This site is intended for health professionals only!

Published on 13 March 2012

Share this story:
Twitter
LinkedIn

NICE calls for more evidence on rivaroxaban

teaser

NICE, the UK healthcare guidance body, is currently appraising rivaroxaban (Xarelto, Bayer) for the treatment of deep vein thrombosis (DVT) and preventing recurrent DVT and pulmonary embolism (PE) following an acute DVT in adults.

In draft guidance issued on 13 March for consultation NICE requests Bayer, the manufacturer of rivaroxaban, to provide further evidence relating to the drug’s clinical and cost effectiveness.

Venous thromboembolism (VTE) is a term used to describe DVT and PE. DVT is the formation of a thrombus (clot) in a deep vein, usually of the lower limbs. If it comes loose it can be carried in the blood to another part of the body where it can cause problems.

If the blood clot reaches the lungs (PE) it can cause sudden death. Other complications of DVT include post-thrombotic syndrome, a chronic disorder that may include symptoms such as pain, heaviness, swelling, cramps, itching or tingling, increased skin pigmentation and ulceration in the affected limb.

Risk factors for VTE include recent surgery, immobility, active cancer or cancer treatment, age over 60 years, obesity, hormone replacement therapy or oestrogen containing contraceptive therapy and the presence of co-morbidities such as heart disease.

The annual incidence of DVT in the general population varies considerably with age, ranging from 1 in 10,000 for people under 40 years to 1 in 100 for people over 80 years. People with a previous episode of VTE have a high (30%) chance of suffering a recurrence within 8 years. It is estimated that there will be over 46,000 cases of acute DVT in England and Wales during 2012, rising to nearly 50,000 by 2016 due to growth and ageing in the population.

Treatments for VTE include initiation with anticoagulant drugs, such as low-molecular weight heparin – for example enoxaparin (the most commonly used low-molecular weight heparin in the UK) – unfractionated heparin or fondaparinux sodium.

Treatment is then overlapped with a vitamin-K antagonist (VKA), such as warfarin, until the oral blood thinner is effective and a proper dose is achieved.

Rivaroxaban is an orally administered drug that helps to prevent blood from clotting. It does this by stopping a substance called Factor Xa from working. Factor Xa is necessary in the formation of thrombin and fibrin, the key components in blood clot formation.

Meindert Boysen, Programme Director Technology Appraisals at NICE, said: “The Independent Appraisal Committee noted the evidence from patient experts which stated that many patients find taking warfarin to be a source of stress, because it requires regular monitoring with blood tests, dosing adjustments, and patients must be careful about their diet because of warfarin’s interaction with certain foods, and that rivaroxaban may be a useful alternative.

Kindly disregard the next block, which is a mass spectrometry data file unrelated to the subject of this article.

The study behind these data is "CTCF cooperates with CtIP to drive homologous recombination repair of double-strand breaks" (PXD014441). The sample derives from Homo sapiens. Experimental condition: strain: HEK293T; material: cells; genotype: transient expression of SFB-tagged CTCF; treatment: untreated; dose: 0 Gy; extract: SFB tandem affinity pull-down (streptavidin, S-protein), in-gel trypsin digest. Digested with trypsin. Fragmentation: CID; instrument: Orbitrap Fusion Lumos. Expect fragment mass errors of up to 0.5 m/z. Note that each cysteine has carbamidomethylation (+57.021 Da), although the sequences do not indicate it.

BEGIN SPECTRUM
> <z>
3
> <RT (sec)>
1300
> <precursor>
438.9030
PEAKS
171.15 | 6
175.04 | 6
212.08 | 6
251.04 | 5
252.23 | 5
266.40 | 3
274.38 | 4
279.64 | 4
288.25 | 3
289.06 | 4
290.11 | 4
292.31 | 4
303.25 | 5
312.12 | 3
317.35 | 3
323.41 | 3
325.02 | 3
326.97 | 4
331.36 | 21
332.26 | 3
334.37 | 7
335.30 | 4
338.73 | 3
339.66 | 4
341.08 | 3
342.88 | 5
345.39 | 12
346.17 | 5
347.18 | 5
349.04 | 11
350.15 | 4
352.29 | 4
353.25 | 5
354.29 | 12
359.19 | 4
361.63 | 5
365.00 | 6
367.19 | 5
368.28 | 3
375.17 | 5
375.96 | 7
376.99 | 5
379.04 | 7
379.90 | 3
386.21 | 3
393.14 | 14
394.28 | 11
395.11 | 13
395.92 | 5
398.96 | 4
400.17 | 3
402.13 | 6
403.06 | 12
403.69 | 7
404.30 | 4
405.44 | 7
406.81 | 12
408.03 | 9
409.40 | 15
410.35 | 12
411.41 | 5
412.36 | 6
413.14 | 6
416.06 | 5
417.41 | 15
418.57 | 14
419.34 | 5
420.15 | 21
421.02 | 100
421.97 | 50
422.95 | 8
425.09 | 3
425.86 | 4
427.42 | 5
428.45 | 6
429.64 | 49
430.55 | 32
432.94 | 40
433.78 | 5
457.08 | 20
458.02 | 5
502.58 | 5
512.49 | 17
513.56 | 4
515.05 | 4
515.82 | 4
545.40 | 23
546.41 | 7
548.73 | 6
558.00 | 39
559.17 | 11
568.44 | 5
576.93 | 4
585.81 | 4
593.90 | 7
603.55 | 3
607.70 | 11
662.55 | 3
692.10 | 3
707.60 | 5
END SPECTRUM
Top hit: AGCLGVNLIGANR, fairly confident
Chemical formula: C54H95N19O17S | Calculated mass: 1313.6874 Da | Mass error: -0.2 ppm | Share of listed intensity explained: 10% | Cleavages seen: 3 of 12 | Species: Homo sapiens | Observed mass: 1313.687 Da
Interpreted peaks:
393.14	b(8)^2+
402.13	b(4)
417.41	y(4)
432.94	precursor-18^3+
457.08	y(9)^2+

“However, the Committee was unable to make a decision on the data presented by the manufacturer because it felt that the data failed to demonstrate the drug’s clinical and cost effectiveness in the context of UK clinical practice. 

“In particular the Committee was concerned that an analysis for patients who required treatment beyond 12 months was not presented, and noted the comments of clinical specialists to the effect that some people with DVT need to continue on anticoagulant therapy permanently.

“The Committee also noted subgroup analyses in the main clinical trial that suggested that there could be differences in the effectiveness of rivaroxaban between the groups that were assigned treatment durations of 3, 6 and 12 months that it would wish to explore further.

“The Committee has therefore requested further information from Bayer about the clinical and cost effectiveness of rivaroxaban used as a long-term treatment and has also asked for comment on the differences between the subgroups receiving different intended treatment-durations.”

Consultees, including the manufacturer, healthcare professionals and members of the public are now able to comment on the preliminary recommendations which are available for public consultation.

Comments received during this consultation will be considered by the Committee and following this meeting the next draft guidance will be issued. Until final guidance is issued to the NHS, NHS bodies should make decisions locally on the funding of specific treatments. Once NICE issues its final guidance on a technology, it replaces local recommendations across the country.

NICE



Most read




Latest Issue

Be in the know
Subscribe to Hospital Pharmacy Europe newsletter and magazine
Share this story:
Twitter
LinkedIn